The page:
Strategies for caring for the peaceful death of cancer patients at home in Japan – A meta-synthesis of the literature

Rieko Kondo, Makiko Kondo


This study aimed to identify strategies that enable the provision of high quality home care for dying patients with cancer. We searched the NPO Japan Medical Abstracts Society database through Ichushi-Web and selected literature that focused on home care for dying patients with cancer of Japanese origin. In particular, we chose research papers published between 2005 and 2015 that used the qualitative research methodology. The research subjects comprised patients (excluding children), family members of patients, and medical staff who were primary caregivers. We identified the following four research questions by reviewing 13 articles: “A. What enables patients to live at home until they die?”, “B. What difficulties does a dying patient encounter while living at home until death?”, “C. What represents effective support for patients living at home until they die?”, and “D. What represents ineffective support for patients who live at home until they die?”. All results were grouped depending on their relevance to these research questions. We identified 4 categories each pertaining to Research Question A (RQ-A) and RQ-D, and 3 each pertaining to RQ-B and RQ-C. We identified the following five factors that can promote the peaceful death of patients with cancer at home: 1) strong family bonds; 2) caring for the dying patient by the family, according to a framework provided by the medical staff; 3) a guaranteed unconstrained daily life; 4) support for the family’s range of emotions; and 5) systematic support from visiting medical staff and the hospital.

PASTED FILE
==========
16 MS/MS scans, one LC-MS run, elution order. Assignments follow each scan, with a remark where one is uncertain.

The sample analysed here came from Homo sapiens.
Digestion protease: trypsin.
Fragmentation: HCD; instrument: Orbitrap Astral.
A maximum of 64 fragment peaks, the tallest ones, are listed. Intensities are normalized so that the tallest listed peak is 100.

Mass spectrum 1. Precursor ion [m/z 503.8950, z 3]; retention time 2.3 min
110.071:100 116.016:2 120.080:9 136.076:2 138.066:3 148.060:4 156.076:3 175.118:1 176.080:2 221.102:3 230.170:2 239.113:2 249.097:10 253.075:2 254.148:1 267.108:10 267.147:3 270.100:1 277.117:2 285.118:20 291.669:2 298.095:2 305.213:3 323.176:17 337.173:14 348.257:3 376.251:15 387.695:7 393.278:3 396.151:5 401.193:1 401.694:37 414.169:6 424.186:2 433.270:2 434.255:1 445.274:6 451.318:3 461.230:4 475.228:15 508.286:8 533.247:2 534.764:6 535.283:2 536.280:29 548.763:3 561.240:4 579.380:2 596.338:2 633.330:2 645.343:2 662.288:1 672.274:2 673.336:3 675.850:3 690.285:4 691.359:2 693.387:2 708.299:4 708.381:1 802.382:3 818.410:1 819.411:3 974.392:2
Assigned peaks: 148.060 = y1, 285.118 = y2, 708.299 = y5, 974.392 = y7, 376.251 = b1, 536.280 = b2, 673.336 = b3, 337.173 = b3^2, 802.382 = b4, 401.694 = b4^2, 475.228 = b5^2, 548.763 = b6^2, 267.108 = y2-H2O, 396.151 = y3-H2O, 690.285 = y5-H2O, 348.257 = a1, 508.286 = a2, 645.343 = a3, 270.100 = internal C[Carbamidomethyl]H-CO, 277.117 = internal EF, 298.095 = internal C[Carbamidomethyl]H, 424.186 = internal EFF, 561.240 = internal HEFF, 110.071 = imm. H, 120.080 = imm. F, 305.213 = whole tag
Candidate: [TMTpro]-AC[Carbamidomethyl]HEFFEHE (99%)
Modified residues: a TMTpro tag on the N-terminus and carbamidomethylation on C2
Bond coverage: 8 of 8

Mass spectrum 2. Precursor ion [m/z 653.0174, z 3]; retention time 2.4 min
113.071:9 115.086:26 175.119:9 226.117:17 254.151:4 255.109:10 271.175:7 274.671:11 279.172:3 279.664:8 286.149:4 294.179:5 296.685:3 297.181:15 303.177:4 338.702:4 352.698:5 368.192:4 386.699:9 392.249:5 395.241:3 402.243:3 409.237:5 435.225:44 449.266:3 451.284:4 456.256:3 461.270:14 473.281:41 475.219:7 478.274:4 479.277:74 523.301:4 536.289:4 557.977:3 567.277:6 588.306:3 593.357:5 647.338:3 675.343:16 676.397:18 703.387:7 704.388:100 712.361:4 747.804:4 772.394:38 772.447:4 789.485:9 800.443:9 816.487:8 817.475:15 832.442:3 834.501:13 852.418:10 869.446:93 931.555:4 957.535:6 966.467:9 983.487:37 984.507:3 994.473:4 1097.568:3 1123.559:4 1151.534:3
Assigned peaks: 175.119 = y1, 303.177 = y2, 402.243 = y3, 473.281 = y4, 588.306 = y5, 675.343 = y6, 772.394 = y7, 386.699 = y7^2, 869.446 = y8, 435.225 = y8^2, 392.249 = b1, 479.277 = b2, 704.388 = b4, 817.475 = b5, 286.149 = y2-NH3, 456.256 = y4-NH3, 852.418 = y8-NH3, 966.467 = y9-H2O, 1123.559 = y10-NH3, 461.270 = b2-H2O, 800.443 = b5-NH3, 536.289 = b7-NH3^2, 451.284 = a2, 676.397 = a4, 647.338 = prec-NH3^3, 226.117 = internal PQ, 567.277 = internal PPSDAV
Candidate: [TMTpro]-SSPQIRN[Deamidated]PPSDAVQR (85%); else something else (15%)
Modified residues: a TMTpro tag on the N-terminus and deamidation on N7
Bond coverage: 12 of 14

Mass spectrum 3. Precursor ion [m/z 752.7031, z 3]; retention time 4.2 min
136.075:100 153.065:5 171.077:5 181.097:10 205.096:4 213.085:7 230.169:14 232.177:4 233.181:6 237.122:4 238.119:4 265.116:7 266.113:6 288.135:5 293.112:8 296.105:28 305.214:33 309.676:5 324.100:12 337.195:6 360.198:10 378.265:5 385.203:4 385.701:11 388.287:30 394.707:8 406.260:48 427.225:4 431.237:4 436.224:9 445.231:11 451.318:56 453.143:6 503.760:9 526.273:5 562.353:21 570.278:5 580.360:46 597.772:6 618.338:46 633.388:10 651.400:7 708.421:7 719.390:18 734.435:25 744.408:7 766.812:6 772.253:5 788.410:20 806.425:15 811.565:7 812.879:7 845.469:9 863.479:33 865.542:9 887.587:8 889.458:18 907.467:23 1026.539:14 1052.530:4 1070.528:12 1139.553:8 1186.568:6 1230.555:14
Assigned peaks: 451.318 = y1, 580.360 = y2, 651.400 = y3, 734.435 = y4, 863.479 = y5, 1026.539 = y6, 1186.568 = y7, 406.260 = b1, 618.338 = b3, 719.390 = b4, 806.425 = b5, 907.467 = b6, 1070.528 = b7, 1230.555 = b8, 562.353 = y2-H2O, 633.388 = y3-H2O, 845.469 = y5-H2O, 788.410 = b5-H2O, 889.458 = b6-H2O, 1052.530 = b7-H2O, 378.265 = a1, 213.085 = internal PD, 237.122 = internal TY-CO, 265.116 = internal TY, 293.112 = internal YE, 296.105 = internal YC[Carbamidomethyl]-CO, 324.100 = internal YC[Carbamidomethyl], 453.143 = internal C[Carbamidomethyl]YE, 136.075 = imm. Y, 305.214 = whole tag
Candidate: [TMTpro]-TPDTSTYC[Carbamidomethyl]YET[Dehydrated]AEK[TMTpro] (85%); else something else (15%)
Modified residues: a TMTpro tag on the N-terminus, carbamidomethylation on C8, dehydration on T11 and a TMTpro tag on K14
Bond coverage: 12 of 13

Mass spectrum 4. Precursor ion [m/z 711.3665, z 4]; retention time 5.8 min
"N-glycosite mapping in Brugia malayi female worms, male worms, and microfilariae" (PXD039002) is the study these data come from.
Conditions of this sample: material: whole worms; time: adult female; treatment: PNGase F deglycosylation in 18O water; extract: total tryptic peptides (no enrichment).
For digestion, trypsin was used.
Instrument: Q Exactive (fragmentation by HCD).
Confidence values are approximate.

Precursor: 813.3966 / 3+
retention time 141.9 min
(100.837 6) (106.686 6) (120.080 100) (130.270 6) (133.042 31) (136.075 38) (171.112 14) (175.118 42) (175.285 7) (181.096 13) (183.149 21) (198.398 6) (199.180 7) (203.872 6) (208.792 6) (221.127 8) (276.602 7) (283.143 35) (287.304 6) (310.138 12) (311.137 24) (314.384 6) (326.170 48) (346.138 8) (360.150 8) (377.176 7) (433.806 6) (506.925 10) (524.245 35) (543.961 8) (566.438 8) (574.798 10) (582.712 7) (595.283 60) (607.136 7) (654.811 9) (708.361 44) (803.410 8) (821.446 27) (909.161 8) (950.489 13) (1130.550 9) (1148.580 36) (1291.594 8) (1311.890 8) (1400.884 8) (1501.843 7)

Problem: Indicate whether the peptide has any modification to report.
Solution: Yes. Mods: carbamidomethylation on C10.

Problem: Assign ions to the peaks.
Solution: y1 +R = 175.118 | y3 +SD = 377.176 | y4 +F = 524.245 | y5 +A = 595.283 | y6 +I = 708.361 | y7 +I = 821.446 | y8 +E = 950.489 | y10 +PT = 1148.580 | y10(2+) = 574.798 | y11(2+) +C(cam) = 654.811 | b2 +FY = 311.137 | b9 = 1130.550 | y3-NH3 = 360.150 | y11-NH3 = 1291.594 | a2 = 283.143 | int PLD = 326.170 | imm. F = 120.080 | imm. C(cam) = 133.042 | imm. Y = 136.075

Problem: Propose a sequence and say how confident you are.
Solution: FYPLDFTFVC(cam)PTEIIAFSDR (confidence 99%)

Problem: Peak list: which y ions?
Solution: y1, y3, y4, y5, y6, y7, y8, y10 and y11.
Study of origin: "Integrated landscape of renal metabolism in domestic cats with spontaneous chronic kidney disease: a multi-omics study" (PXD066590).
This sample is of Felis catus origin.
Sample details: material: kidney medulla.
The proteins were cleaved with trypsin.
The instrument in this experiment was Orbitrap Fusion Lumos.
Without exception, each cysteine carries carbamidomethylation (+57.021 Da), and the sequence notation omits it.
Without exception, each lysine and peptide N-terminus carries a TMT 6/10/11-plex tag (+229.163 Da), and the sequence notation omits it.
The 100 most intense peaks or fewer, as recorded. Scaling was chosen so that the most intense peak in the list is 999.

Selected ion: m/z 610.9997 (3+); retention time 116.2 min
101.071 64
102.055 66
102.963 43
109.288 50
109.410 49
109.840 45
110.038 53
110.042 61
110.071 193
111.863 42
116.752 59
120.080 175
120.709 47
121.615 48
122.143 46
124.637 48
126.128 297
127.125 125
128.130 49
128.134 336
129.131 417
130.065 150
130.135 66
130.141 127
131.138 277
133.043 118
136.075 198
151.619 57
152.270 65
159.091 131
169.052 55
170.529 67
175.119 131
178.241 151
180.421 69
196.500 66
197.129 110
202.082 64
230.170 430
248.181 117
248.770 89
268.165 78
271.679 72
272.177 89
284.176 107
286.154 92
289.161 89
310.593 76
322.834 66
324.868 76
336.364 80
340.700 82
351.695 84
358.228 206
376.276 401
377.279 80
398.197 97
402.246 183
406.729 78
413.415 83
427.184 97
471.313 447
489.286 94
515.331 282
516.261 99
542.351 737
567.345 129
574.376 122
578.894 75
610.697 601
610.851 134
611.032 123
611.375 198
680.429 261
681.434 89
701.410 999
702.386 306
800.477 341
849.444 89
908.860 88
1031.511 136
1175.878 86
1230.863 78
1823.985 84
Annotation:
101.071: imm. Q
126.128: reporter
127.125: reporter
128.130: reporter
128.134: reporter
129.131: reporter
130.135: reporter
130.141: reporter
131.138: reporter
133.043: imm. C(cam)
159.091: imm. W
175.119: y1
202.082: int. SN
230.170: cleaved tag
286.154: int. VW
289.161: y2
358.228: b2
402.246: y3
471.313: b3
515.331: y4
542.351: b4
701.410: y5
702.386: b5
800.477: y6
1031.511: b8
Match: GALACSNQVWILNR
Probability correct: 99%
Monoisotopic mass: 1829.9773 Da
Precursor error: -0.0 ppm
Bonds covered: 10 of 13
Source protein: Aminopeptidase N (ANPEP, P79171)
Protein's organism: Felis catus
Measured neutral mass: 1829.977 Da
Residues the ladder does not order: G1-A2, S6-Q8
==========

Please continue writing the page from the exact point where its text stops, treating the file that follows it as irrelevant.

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Clinical Nursing Studies
ISSN 2324-7940(Print)   ISSN 2324-7959(Online)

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